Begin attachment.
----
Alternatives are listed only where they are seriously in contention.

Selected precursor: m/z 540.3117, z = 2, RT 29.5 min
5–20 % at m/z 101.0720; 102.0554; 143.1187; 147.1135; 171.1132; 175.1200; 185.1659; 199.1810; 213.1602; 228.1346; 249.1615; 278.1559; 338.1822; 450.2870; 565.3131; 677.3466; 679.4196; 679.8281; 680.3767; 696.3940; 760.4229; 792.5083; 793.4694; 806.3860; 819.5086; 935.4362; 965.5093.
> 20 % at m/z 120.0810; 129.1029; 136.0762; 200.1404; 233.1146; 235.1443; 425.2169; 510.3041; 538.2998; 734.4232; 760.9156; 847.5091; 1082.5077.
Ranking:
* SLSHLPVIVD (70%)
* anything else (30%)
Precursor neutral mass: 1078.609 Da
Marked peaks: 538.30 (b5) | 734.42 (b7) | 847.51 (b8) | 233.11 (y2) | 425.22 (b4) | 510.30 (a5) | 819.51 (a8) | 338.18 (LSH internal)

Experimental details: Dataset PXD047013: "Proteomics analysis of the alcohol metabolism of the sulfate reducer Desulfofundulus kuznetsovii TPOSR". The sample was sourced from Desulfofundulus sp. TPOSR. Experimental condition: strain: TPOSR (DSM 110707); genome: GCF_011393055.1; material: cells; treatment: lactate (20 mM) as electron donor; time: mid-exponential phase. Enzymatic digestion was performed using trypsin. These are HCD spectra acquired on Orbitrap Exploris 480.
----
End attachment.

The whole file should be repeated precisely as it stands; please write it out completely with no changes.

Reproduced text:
Alternatives are listed only where they are seriously in contention.

Selected precursor: m/z 540.3117, z = 2, RT 29.5 min
5–20 % at m/z 101.0720; 102.0554; 143.1187; 147.1135; 171.1132; 175.1200; 185.1659; 199.1810; 213.1602; 228.1346; 249.1615; 278.1559; 338.1822; 450.2870; 565.3131; 677.3466; 679.4196; 679.8281; 680.3767; 696.3940; 760.4229; 792.5083; 793.4694; 806.3860; 819.5086; 935.4362; 965.5093.
> 20 % at m/z 120.0810; 129.1029; 136.0762; 200.1404; 233.1146; 235.1443; 425.2169; 510.3041; 538.2998; 734.4232; 760.9156; 847.5091; 1082.5077.
Ranking:
* SLSHLPVIVD (70%)
* anything else (30%)
Precursor neutral mass: 1078.609 Da
Marked peaks: 538.30 (b5) | 734.42 (b7) | 847.51 (b8) | 233.11 (y2) | 425.22 (b4) | 510.30 (a5) | 819.51 (a8) | 338.18 (LSH internal)

Experimental details: Dataset PXD047013: "Proteomics analysis of the alcohol metabolism of the sulfate reducer Desulfofundulus kuznetsovii TPOSR". The sample was sourced from Desulfofundulus sp. TPOSR. Experimental condition: strain: TPOSR (DSM 110707); genome: GCF_011393055.1; material: cells; treatment: lactate (20 mM) as electron donor; time: mid-exponential phase. Enzymatic digestion was performed using trypsin. These are HCD spectra acquired on Orbitrap Exploris 480.